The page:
More Oil in Norway Found

Written by | Wednesday, October 9th, 2013

A number of new oil drilling places have been found in the Barents Sea. The so-called Ghota discovery, found by the Lundin Petroleum AB (LUPE), formed more than 250 million years ago, holds around 145 million barrels of oil. The Ghota was Norway’s first oilfield in the Barents Sea, and was for long deemed unattractive for further exploration. Ghota now offers more than 10 new drilling locations. LUPE is planning to drill two or three newly found locations at Ghota already next year.
The Austrian OMV AG has also discovered oilfields in the North Sea – about 164 million barrels of oil at the Wisting prospect – relatively far from Norway’s traditional locations, which attracted attention of other companies. “Several players are currently increasing their focus on the Barents Sea,” Teodor Sveen Nilsen, an analyst at Swedbank First Securities, commented. The interest in further explorations is vital to the industry after ten years of falling oil production.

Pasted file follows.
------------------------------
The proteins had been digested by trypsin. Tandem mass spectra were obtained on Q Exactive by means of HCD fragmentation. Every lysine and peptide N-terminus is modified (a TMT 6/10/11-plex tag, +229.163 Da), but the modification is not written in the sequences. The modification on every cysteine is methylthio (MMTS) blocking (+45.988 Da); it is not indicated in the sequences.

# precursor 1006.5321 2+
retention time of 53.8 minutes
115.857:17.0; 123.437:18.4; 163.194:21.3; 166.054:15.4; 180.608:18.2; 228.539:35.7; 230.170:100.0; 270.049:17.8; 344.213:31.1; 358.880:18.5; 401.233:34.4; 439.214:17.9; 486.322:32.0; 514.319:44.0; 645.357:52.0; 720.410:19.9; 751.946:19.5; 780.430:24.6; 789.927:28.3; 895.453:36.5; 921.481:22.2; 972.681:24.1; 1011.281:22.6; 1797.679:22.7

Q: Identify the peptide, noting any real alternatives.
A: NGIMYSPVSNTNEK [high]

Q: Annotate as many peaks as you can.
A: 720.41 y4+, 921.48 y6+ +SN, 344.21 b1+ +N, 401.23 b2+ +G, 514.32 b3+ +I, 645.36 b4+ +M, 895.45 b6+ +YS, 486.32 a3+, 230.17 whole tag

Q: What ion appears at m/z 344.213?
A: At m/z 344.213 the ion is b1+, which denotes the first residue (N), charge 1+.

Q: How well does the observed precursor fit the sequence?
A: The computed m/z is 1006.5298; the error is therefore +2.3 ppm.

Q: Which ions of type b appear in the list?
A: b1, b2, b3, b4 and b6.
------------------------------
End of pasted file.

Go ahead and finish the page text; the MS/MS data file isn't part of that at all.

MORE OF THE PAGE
The revival in Ghota as well as other locations is crucial for the oil industry in the country since a few firms have been planning to step back from oil and gas exploration due to rising costs and political risks involved. The Barents Sea is believed to be home to about 9 billion Sm3 o.e. (standard cubic meters of oil equivalents) of extractable oil, out of which 8 billion is situated on the Russian side, unofficial sources say.
According to the Norwegian Petroleum Directorate, the sea is believed to hold additional 7.9 billion barrels of oil in undiscovered fields. The estimate is to be updated based on the current discoveries, though the Directorate’s geologists are not certain yet how big the upgrade could be.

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